Lenovo Says It Will Create Another 400 Jobs
Posted October 27, 2005 7:38 a.m. EDT
RALEIGH, N.C. — Chinese computer maker Lenovo Inc. plans to add 400 jobs and build offices in suburban Raleigh for its international division, the company announced Thursday.
Lenovo, which became the world's third-largest personal computer maker by purchasing IBM Corp.'s PC division earlier this year, employs 1,820 workers on IBM's campus in Research Triangle Park. The company will move five miles away to Morrisville after Lenovo builds a 500,000-square-foot facility in early 2007, according to the office of Gov. Mike Easley, and they will leave behind a disappointed Durham County.
Wake County leaders said Lenovo came to them.
"We were not going to get into competition with our sister county, and this should benefit the whole region," Joe Bryan, chair of the Wake County Board of Commissioners said.
Smiths Aerospace Components
Incentives deals with state and local governments could net Lenovo $11 million or more if the company meets its job creation goals, economic development officials said.
Georgia and New York were among North Carolina's competitors for the headquarters and new jobs, Easley said. The 400 jobs, which will include management, research and sales positions, will pay an average of $70,000 a year, he said. The first 80 positions should be filled next year before the move is complete, according to Lenovo.
Lenovo had threatened to leave the state unless it received tax breaks to help pay for the technology campus it plans to build.
Incentives were considered in the decision about where to locate, said Bill Owens, Lenovo's senior executive in RTP. Moving out of the Triangle area of North Carolina, were IBM has had a presence for decades, also would have been a difficult decision, he said.
"The incentives only happen if we deliver. Nobody's writing us a check up front," Owens added.
Bob Orr, of the N.C. Institute of Constitutional Law, said he believes it is "bad public policy as well as unconstitutional" to offer incentives.
He said the state dug a big hole when it dangled more than $240 million in incentives to lure Dell to North Carolina.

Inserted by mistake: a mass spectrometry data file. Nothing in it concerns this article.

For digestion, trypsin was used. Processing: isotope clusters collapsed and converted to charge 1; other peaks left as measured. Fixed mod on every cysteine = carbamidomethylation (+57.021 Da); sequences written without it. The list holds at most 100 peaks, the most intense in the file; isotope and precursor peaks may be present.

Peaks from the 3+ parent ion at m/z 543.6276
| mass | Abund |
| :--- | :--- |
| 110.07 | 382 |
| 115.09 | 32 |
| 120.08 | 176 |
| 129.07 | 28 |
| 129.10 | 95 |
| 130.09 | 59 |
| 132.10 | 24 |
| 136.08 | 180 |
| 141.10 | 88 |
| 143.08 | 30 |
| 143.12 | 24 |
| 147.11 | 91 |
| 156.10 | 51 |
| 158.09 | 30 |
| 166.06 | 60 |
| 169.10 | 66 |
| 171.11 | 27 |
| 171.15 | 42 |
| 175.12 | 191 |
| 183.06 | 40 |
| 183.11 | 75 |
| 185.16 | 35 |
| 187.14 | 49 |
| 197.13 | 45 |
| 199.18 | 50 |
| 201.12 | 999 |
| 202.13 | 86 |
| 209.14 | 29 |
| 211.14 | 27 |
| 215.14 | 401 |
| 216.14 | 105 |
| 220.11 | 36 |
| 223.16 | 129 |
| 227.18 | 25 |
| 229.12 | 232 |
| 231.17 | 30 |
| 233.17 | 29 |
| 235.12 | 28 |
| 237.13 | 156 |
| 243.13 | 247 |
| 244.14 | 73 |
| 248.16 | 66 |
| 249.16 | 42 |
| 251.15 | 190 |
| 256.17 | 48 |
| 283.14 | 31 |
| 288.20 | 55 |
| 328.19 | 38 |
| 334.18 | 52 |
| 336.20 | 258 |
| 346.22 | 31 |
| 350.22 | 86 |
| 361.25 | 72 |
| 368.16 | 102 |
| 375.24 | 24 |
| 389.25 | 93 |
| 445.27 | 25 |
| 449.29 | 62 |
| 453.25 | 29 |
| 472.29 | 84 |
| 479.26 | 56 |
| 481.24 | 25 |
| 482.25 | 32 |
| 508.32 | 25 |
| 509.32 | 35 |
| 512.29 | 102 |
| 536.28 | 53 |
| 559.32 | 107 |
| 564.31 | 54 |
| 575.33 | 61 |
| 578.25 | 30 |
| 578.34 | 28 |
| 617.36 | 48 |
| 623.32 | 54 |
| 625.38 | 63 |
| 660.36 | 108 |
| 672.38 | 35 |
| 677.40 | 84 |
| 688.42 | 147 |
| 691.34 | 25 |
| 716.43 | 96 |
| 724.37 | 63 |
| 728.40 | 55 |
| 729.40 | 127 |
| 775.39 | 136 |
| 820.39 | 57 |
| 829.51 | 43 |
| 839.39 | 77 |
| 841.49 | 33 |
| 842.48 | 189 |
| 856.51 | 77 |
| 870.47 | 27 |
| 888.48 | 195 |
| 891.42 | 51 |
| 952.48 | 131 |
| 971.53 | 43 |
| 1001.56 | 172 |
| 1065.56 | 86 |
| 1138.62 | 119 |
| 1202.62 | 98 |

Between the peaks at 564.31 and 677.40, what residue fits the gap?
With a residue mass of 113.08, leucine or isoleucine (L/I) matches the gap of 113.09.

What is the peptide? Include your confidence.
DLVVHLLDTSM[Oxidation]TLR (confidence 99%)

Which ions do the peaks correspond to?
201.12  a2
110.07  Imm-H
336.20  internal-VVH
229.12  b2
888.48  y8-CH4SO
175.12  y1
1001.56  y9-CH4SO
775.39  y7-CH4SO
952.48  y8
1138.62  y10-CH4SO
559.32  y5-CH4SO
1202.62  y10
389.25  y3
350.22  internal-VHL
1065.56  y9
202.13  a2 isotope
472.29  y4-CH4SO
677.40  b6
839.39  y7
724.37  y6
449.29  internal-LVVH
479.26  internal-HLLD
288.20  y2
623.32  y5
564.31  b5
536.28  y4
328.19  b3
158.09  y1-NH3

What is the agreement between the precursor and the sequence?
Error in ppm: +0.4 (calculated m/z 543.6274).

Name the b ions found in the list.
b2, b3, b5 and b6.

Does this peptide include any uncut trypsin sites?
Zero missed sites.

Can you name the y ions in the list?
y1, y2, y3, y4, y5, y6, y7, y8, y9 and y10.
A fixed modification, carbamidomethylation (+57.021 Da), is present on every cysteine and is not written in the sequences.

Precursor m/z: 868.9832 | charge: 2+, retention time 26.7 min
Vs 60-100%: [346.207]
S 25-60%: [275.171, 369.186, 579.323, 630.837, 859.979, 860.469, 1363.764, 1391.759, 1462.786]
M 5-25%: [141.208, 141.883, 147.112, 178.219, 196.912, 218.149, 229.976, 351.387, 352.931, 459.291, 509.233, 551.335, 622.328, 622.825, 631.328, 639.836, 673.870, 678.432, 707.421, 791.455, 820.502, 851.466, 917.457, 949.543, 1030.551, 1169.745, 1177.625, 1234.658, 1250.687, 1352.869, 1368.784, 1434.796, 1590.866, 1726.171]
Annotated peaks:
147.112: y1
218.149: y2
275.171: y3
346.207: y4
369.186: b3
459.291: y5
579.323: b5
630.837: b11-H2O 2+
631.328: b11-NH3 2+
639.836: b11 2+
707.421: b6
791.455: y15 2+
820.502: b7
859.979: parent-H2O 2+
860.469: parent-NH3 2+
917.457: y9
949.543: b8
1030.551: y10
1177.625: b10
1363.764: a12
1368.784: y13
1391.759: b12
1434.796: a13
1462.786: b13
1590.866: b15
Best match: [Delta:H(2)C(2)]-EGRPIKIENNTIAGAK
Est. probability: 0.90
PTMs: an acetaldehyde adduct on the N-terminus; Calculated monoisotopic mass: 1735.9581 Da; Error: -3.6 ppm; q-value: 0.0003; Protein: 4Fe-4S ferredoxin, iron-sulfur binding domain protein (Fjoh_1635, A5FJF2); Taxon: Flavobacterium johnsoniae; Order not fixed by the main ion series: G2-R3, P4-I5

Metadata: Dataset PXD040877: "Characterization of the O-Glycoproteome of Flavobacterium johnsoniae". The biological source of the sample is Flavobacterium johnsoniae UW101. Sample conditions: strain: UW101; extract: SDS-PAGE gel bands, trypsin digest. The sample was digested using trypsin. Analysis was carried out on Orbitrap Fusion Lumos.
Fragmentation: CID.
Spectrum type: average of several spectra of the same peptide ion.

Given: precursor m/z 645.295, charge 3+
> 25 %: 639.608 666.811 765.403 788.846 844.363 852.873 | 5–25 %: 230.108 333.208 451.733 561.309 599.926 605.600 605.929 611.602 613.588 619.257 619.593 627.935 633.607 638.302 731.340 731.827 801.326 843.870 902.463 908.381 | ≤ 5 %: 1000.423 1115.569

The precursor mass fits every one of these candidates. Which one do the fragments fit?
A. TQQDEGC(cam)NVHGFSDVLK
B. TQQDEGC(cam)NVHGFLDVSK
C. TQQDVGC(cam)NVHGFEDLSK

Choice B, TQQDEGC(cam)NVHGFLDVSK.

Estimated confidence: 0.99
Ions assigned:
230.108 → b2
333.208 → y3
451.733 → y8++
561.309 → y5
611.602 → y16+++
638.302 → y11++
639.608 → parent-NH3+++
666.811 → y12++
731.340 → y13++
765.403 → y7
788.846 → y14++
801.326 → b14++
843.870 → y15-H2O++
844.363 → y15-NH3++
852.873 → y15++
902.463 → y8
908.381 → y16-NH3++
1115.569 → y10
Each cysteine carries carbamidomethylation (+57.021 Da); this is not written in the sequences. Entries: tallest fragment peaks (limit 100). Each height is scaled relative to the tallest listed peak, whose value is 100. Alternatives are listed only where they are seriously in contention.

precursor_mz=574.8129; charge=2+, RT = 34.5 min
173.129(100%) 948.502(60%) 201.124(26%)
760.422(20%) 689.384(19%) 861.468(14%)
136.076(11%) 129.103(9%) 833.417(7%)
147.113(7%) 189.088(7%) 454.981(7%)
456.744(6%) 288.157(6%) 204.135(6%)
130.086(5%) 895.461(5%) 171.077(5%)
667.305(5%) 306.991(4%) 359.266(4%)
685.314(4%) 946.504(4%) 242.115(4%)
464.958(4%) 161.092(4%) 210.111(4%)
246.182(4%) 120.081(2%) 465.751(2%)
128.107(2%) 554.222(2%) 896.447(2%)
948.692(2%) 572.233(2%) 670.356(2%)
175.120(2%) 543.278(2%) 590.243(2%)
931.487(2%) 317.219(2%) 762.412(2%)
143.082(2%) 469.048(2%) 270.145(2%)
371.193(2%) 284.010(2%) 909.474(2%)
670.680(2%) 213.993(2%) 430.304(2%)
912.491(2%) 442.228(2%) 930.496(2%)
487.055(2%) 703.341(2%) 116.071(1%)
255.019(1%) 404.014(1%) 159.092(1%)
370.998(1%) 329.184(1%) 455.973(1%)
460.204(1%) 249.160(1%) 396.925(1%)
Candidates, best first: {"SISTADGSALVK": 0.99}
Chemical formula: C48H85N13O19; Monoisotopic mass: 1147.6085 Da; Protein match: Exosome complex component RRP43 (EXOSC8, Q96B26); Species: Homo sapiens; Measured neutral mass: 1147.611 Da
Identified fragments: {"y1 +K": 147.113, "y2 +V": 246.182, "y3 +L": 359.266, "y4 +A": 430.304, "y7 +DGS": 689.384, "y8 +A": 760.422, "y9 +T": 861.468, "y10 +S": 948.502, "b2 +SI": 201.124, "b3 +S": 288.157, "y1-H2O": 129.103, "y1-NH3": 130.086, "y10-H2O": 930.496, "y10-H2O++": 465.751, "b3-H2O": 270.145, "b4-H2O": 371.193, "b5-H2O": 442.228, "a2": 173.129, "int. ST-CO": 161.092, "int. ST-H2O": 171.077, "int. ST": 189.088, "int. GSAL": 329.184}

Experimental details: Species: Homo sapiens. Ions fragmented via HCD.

"Now we're seeing local companies threatening to move unless there's some sort of subsidy to them," Orr said.
Orr sued the North Carolina to challenge the incentives offered to Dell.
He said he was going to take a closer look at the incentives offered to Lenovo.
"Incentives are one of those items people would rather not have to deal with, Easley said. I know I would rather not have to deal with, but the problem is you have Georgia and New York putting incentives on the table."
Lenovo's executive offices are in Purchase, N.Y., near IBM's headquarters. But the Raleigh-Durham area is considered a major center for Lenovo's international division for research, design and administrative functions for computers such as ThinkPad laptops.
Lenovo's $1.75 billion acquisition of IBM's personal computer division was one of the biggest foreign acquisitions ever by a Chinese company. Corporate parent Lenovo Group Ltd. is already Asia's biggest computer maker.
Later Thursday, Easley also announced British-based aerospace equipment supplier Smiths Aerospace Components Inc. will hire 305 employees within the next five years at a new turbine engine plant in Ashe County.
Smiths Aerospace deals extensively with both Boeing Corp. and Airbus, providing equipment for both civil and military aircraft. The firm, which could receive up to $2.4 million in cash grats for jobs it creates, looked at sites in both North Carolina and South Carolina before choosing West Jefferson, Easley's office said.
The new jobs -- mostly for machine operators -- will pay $520 week on average. The company already employs 295 people at a similar plant in Asheville.
For the week, Easley has announced the creation of 1,253 new jobs at four locations.